Cork vs. Synthetic Cork vs. Screw Cap… Which is the Best?

This is a question I’ve heard quite frequently in my wine tasting adventures… which is the best seal for wine bottles? Cork? Synthetic Cork? Screw Cap?

Well, there’s actually not an easy answer for this question because there are reasons for the different enclosures!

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Read on for more…

Wine makers are leaning toward screw caps for white wines like Sauvignon Blanc and Pinot Grigio and reds that do not need a lot of aging. Screw caps do not allow oxygen to enter the bottle which ensures that the wine stays crisp and well-preserved. Screw caps also often indicate that a winemaker or an estate was particular in crafting their wine and they didn’t want to introduce the variability of cork.

Real corks are better for bolder wines, like Chardonnay and Cabernet Sauvignon, because these wines benefit from the small amount of oxygen that the cork allows through. This air helps smooth out the tannins so they’re softer, which makes the wine less harsh and more approachable.

Also, I do love the pop of a cork!

However, bottles sealed with cork are susceptible to “cork taint” which is a type of fungus that can cause wine to spoil and affects about 3% of wine. It is only detectable after the bottling and aging process.

Note: Cork taint is why restaurants have you try the wine you order. It’s not to check to see whether or not you like it, it is to make sure it isn’t tainted. I’ll explain how to identify cork taint in a future blog post.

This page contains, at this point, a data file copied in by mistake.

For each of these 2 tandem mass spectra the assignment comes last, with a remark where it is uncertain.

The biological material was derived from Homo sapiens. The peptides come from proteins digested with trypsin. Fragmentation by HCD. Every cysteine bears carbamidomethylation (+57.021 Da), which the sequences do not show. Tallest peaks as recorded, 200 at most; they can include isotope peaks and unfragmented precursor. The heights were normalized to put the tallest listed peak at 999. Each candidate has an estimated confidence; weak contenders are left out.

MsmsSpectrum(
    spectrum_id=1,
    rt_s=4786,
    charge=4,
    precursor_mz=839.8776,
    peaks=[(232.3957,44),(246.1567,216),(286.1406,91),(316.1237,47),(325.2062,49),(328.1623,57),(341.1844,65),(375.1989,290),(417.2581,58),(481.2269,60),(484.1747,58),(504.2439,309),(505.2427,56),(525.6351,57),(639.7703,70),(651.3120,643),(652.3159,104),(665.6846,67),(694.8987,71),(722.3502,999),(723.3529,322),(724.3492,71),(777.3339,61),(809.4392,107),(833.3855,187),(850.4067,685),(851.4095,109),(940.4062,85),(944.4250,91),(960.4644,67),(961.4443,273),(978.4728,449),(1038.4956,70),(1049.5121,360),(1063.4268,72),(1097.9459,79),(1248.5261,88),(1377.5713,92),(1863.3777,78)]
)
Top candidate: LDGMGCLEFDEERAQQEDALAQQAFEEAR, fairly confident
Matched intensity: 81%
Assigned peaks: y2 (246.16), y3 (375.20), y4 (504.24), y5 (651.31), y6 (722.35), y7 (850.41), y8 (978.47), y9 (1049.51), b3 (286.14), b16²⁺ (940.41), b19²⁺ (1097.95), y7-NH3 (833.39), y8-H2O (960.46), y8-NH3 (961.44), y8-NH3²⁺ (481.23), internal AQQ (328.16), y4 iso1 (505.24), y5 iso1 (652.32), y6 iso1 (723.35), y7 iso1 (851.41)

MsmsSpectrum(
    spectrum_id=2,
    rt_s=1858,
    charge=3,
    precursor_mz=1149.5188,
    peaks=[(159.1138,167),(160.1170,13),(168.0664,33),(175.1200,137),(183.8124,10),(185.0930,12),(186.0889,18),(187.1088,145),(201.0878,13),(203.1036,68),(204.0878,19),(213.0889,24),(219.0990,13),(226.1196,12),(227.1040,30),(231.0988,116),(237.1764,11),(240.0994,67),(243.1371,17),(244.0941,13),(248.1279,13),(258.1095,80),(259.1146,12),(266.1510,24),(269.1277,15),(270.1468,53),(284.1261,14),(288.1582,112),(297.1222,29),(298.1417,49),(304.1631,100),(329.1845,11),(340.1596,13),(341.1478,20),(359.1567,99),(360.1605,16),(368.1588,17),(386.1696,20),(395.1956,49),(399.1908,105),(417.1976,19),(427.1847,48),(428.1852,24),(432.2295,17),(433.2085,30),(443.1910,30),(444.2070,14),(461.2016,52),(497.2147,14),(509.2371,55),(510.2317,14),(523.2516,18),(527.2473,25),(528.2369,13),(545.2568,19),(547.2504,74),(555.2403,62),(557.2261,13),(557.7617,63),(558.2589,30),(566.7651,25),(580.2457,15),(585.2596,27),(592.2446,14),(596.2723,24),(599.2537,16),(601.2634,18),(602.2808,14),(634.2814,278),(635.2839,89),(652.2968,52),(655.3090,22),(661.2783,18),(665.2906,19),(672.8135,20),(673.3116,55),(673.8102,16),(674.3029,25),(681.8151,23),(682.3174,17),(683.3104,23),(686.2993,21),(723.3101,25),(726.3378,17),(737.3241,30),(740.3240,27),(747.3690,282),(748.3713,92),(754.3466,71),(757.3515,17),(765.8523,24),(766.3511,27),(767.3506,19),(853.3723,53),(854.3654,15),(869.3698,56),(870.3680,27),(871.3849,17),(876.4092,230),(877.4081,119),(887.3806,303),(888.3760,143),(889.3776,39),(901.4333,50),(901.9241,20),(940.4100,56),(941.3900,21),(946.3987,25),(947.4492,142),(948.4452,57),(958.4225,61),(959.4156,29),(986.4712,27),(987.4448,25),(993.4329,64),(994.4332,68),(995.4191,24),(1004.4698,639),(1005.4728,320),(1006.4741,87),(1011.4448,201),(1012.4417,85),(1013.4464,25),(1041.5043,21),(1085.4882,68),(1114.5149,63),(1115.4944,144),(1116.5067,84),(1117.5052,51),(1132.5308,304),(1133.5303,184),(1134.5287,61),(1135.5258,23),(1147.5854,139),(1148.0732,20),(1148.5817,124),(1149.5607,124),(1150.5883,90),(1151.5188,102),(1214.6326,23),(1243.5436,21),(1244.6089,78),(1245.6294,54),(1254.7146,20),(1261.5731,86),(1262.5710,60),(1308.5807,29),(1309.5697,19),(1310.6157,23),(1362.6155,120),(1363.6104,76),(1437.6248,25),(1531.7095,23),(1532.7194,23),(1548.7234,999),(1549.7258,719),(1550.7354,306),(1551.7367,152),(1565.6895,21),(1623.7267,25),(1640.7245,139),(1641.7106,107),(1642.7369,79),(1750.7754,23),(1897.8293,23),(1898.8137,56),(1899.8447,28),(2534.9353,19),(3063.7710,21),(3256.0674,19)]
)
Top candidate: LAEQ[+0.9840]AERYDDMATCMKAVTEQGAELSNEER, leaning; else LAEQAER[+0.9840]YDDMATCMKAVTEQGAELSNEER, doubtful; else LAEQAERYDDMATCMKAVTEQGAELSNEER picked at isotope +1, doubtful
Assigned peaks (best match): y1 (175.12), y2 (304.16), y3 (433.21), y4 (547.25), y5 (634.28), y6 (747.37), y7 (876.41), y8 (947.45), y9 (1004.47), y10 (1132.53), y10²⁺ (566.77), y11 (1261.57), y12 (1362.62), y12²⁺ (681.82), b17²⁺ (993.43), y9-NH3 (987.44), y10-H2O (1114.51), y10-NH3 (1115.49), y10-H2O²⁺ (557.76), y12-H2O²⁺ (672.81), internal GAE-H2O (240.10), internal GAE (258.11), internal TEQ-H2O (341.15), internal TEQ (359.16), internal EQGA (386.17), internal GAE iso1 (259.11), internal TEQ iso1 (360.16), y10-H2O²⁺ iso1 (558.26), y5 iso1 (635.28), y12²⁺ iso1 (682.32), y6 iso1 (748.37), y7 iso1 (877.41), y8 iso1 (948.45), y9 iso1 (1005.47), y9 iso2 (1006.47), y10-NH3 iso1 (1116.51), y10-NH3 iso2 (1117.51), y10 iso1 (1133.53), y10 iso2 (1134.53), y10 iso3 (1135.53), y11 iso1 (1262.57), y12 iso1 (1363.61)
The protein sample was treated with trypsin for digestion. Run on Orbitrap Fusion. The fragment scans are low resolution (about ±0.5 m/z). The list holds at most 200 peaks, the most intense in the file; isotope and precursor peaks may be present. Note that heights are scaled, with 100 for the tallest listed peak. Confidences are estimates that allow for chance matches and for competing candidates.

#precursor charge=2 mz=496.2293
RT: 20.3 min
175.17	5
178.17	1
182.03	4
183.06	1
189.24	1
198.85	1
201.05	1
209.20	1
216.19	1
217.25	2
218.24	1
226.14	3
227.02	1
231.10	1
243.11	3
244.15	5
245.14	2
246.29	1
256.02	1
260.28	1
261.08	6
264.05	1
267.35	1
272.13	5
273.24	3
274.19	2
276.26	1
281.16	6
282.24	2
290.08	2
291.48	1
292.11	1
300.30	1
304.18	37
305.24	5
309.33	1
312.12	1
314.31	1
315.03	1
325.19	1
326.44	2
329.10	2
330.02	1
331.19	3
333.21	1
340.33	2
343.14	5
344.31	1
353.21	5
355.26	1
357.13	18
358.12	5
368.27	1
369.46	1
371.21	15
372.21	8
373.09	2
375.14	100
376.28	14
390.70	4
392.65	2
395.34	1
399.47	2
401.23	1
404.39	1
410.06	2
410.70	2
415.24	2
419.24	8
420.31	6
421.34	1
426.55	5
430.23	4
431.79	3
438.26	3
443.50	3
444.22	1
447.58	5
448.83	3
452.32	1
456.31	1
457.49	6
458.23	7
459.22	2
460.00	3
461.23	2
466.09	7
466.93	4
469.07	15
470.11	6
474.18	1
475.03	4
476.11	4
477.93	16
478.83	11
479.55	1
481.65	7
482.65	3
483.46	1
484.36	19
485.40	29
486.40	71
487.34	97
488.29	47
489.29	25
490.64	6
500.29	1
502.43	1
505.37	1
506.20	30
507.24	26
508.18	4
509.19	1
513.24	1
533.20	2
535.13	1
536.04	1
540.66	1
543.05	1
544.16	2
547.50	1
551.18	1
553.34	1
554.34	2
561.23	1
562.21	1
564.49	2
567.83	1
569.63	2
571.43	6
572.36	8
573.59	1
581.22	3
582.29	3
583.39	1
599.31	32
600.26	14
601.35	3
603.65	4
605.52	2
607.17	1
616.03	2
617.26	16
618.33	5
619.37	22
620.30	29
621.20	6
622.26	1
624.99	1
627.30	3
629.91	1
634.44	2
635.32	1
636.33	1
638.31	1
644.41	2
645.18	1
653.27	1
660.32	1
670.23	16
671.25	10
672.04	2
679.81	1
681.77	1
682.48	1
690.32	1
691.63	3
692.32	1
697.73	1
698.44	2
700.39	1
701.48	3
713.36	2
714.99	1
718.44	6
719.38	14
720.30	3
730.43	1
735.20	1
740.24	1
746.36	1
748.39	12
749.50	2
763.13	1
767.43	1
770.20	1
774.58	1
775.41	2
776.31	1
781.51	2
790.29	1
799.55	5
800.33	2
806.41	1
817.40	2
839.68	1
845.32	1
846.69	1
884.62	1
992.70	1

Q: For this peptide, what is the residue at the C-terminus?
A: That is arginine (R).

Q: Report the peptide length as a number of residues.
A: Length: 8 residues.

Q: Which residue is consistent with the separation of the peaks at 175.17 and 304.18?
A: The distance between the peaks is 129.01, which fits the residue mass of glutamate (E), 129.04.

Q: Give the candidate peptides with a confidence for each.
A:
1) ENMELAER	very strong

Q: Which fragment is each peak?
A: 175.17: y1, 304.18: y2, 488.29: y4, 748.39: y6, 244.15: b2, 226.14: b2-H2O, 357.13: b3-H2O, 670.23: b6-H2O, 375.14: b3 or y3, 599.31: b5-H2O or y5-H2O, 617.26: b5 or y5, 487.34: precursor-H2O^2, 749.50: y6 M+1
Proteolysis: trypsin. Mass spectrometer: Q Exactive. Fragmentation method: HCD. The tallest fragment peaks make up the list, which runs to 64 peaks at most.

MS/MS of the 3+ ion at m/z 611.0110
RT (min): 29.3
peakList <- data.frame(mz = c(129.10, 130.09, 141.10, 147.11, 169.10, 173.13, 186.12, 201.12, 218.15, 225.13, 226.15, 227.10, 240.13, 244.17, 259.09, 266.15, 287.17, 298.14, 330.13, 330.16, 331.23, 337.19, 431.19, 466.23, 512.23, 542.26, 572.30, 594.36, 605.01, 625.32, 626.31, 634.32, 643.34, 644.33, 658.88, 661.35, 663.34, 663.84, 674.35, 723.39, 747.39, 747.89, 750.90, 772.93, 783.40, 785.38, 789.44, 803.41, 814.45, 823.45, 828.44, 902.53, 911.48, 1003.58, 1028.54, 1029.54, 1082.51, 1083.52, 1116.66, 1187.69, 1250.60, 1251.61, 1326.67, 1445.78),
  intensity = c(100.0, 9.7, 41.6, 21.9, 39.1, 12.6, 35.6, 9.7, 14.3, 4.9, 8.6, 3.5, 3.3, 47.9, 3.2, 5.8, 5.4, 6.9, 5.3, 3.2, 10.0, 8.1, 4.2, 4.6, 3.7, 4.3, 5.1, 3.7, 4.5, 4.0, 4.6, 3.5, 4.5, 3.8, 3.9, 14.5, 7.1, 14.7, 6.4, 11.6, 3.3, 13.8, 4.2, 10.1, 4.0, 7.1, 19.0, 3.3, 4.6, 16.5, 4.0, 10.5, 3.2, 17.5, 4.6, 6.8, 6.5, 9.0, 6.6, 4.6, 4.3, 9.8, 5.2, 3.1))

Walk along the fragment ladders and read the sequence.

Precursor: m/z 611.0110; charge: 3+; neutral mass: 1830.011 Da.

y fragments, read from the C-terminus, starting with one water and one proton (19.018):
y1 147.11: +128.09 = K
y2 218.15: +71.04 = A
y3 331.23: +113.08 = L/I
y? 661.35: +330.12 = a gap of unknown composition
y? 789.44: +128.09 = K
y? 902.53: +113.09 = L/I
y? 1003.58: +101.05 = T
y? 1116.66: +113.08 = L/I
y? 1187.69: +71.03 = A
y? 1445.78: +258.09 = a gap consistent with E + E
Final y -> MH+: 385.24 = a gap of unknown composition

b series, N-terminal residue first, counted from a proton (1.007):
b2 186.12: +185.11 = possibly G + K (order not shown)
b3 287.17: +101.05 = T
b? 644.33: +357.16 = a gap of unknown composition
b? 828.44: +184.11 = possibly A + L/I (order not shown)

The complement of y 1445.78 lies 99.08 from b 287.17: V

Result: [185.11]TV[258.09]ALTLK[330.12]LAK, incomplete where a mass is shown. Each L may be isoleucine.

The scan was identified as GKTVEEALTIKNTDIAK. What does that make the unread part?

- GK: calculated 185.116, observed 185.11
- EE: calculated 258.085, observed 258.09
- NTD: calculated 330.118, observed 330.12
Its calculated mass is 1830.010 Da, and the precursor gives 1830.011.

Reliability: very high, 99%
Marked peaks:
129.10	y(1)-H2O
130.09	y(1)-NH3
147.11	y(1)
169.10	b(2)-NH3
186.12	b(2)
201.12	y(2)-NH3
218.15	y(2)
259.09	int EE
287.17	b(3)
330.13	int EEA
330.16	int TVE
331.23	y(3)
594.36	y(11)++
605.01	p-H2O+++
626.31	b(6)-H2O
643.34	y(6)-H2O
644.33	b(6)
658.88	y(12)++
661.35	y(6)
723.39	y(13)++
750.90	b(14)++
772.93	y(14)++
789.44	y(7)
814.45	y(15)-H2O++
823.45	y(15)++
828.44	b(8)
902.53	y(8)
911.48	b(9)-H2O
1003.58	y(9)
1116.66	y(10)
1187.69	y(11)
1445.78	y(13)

Synthetic corks emerged because of quality control efforts by winemakers to protect against this “cork taint.” These corks are made from plastic designed to look and “pop” like natural cork, but they have some disadvantages which include risk of harmful air entering a bottle after as little as 18 months, and that some can impart a slight chemical flavor to the wine.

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The Cork Wall at 3 Steves in Livermore, CA

Other Pros and Cons from Wine Folly

Cork: Pros

  • A Natural Renewable Resource
  • Historically Preferred
  • Longterm Aging Proven

Cork: Cons

  • Expensive (2-3x)
  • 1-3% Affected by TCA ‘Cork’ Taint
  • Limited Natural Resource
  • Variable Quality
  • Natural Corks Breathe at Variable Rates

Cork Alternatives: Pros

  • More Affordable Option
  • No TCA ‘Cork’ Taint
  • Longterm aging studies have shown positive results
  • Screwcaps are easy to open

Cork Alternatives: Cons

  • Some cork alternatives don’t breathe
  • Mostly Made From Non-Renewable Resources
  • Recyclable but Not Biodegradable
  • Variable Manufacturing Quality
  • Associated with ‘Cheap’ Wine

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So, all in all, a wine’s seal doesn’t necessarily indicate quality! Pop that cork or twist that top, and just drink what you like and enjoy.

Cheers!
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“What contemptible scoundrel stole the cork from my lunch?”
— W.C. Fields, You Can’t Cheat an Honest Man (1939)

 

Sources:
NPR
Vogue
Wine Folly
Wikipedia

 

 

4 comments

  1. Thank you Steph,

    This article is so helpful. So, I get that great wine can still have a screw top. There is more to consider than just the closures.

    I am looking forward to the the discussion on “corked wine”

    Great work.
    Jim

    Like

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